UConn women give Geno 10th national title

TAMPA, Fla. -- Geno Auriemma now has as many titles as John Wooden.

We saw this coming, of course. The UConn Huskies have been the favorite (a mortal lock?) to win this year's NCAA title for months. So even though Notre Dame stayed with them for a bit Tuesday night, it's no surprise that here we are, in early April, deconstructing yet another UConn championship, its third consecutive.

But this title is a little different because this one comes with a piece of history: Auriemma now shares space with former UCLA legend John Wooden, the Wizard of Westwood, the most revered men's college basketball coach in history -- and, many would argue, the best.

Both men won 10 NCAA titles. Wooden won his in the 1960s and '70s; Auriemma has won all 10 of his since 1995 and likely will tack on a few more before he's done coaching.

The number, by itself, is simple to comprehend: Ten titles? OK, yeah, that's a lot -- most programs would be ecstatic to win even one.

What's trickier to do is put that number, that achievement, into context. Wooden and Auriemma: This is an apples-to-oranges comparison, right?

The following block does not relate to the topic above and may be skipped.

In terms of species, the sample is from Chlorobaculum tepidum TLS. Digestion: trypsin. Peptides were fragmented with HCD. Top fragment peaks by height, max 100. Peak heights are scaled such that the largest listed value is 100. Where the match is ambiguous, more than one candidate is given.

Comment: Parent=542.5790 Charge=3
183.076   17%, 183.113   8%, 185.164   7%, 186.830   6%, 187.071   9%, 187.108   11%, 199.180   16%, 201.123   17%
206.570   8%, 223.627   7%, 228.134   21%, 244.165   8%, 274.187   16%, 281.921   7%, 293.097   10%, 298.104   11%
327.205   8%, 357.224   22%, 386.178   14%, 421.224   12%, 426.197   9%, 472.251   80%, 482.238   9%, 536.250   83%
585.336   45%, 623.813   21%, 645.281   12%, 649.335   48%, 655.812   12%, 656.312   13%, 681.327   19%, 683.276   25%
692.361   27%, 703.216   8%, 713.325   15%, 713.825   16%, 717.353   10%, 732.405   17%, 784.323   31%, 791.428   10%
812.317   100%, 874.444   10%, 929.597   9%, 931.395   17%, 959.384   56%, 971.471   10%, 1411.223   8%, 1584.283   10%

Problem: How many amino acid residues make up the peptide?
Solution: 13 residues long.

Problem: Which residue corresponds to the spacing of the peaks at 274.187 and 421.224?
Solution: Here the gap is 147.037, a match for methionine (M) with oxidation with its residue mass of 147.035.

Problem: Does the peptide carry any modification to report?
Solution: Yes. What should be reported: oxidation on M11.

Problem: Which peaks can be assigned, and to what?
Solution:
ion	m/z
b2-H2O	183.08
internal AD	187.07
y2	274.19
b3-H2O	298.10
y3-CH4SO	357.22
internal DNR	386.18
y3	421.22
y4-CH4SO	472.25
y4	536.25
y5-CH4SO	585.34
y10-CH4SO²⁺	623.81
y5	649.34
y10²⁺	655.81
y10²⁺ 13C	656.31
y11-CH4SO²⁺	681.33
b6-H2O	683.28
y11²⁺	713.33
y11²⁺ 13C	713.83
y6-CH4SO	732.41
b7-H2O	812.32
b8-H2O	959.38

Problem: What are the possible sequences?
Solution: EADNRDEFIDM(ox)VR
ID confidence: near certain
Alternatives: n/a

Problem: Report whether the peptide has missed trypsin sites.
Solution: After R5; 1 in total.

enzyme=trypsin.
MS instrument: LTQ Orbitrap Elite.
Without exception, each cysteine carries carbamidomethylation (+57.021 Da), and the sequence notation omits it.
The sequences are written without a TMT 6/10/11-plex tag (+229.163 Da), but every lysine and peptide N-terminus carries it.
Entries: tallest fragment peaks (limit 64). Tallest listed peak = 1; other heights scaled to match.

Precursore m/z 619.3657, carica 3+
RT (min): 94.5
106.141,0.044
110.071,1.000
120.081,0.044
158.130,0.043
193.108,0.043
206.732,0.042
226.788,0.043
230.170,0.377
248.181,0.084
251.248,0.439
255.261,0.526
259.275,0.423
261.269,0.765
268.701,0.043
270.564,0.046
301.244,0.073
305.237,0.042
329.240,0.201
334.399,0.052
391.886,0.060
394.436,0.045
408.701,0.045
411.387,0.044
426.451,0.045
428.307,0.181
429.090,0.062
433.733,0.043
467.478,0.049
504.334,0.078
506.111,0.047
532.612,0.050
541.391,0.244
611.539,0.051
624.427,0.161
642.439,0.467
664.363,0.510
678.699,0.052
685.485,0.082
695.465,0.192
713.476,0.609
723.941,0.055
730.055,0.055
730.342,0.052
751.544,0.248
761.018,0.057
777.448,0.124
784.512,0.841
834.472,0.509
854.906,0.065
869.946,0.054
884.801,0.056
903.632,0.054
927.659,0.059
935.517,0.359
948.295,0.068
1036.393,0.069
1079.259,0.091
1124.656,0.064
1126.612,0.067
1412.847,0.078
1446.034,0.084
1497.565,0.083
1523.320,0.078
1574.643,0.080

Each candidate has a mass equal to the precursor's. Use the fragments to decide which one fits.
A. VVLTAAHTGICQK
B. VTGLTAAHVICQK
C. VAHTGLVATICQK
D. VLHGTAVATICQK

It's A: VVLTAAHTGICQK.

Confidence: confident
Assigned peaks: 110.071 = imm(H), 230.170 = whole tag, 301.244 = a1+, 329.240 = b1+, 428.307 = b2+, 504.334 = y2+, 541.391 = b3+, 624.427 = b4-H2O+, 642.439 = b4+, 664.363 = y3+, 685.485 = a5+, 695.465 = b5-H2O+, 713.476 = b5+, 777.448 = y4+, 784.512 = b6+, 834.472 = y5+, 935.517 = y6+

Because on the surface, only one similarity seems to exist between Wooden and Auriemma: Both coach, or coached, college basketball. Actually, make that two similarities: Both also had great players. Wooden coached, among others, Kareem Abdul-Jabbar and Bill Walton; Auriemma coached, among others, Diana Taurasi and Maya Moore.

"We do have that in common," Auriemma said. "We coached some of the most iconic players to play the game of basketball. I think that's one thread."

But after that, not much seems the same. Auriemma is from Philly and possesses a sardonic wit; Wooden was from Indiana and was known for his thoughtful, philosophical quotes. One coaches women; the other coached men. Each coached at a different time in history.

"John Wooden was one of the reasons the men's college game became what it became. And I hope that we at Connecticut have done our part to grow our game." Geno Auriemma

So how do we even compare? Can we -- should we -- compare?

Auriemma doesn't much care how sports fans view his place in history. "Put it on a pedestal or keep it somewhere else," he said of winning those 10 titles. "Truth is we're not real good in this country about appreciating people who are good. We always have to compare. When you make a comparison, you always come up short. You have to appreciate it in its own element. And you have to say, 'Relative to their peers, they're really, really good.' When you accomplish something that's really hard to accomplish, you should be proud of yourself. How people compare you, that's their prerogative."

Some want to diminish Auriemma's achievement because he coaches women's basketball, which some perceive as less competitive than the men's game -- easier to compile championships, they say. By this logic, men's college basketball is a regulation-size track, women's basketball a shortened indoor track, and one completed lap is not the same distance.

Or something.